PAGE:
Cairo The young Google Inc. executive detained by Egyptian authorities for 12 days said Monday he was behind the Facebook page that helped spark what he called “the revolution of the youth of the Internet.” A U.S.-based human rights group said nearly 300 people have died in two weeks of clashes.
Wael Ghonim, a marketing manager for the Internet company, wept throughout an emotional television interview just hours after he was freed. He described how he spent his entire time in detention blindfolded while his worried parents didn’t know where he was. He insisted he had not been tortured and said his interrogators treated him with respect.
“This is the revolution of the youth of the Internet and now the revolution of all Egyptians,” he said, adding that he was taken aback when the security forces holding him branded him a traitor.
“Anyone with good intentions is the traitor because being evil is the norm,” he said. “If I was a traitor, I would have stayed in my villa in the Emirates and made good money and said like others, ’Let this country go to hell.’ But we are not traitors,” added Ghonim, an Egyptian who oversees Google’s marketing in the Middle East and Africa from Dubai, one of the United Arab Emirates.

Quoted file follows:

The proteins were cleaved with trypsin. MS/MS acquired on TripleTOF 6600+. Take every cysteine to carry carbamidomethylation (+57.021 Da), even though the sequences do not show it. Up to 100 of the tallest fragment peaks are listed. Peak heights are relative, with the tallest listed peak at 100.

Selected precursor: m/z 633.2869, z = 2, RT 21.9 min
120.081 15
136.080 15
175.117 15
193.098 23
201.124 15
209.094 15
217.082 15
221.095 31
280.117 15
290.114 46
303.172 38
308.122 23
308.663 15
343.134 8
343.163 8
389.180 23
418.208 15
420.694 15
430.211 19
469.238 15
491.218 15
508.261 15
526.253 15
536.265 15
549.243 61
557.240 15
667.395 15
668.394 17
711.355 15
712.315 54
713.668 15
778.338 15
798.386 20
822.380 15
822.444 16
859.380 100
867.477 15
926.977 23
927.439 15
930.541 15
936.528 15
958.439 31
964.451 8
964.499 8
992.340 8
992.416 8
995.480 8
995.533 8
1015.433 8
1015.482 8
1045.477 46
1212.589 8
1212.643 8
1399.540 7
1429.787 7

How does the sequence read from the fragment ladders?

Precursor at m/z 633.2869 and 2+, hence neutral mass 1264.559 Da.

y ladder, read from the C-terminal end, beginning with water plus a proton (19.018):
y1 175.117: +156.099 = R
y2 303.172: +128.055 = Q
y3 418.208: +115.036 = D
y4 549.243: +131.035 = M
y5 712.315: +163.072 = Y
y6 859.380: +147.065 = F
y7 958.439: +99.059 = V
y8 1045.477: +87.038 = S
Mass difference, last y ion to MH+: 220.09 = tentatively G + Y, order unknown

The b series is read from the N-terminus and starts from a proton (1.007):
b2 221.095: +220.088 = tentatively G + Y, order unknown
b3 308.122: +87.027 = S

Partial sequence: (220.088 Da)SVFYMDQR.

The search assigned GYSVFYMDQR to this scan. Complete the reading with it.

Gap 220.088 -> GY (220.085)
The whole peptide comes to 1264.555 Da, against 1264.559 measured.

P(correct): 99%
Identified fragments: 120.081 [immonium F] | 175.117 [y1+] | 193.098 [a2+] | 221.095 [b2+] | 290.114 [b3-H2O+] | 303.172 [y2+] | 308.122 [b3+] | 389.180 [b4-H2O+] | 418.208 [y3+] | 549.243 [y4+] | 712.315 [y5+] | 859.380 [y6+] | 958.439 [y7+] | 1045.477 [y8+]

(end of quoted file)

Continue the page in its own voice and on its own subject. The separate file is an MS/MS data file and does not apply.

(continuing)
The protesters have already brought the most sweeping changes since President Hosni Mubarak took power 30 years ago, but they are keeping up the pressure in hopes of achieving their ultimate goal of ousting Mubarak.
Ghonim has become a hero of the demonstrators since he went missing on Jan. 27, two days after the protests began. He confirmed reports by protesters that he was the administrator of the Facebook page “We are all Khaled Said” that was one of the main tools for organizing the demonstration that started the movement on Jan. 25.
Khaled Said was a 28-year-old businessman who died in June at the hands of undercover police, setting off months of protests against the hated police. The police have also been blamed for inflaming violence by trying to suppress these anti-government demonstrations by force.
Ghonim’s whereabouts were not known until Sunday, when a prominent Egyptian businessman confirmed he was under arrest and would soon be released.
Time and again during the two weeks of demonstrations, protesters have pointed proudly to the fact that they have no single leader, as if to say that it is everyone’s uprising. Still, there seems at times to be a longing among the crowds at Cairo’s Tahrir Square, the main demonstration site, for someone to rally around.
The unmasking of Ghonim as the previously unknown administrator of the Facebook page that started the protests could give the crowds someone to look to for inspiration to press on.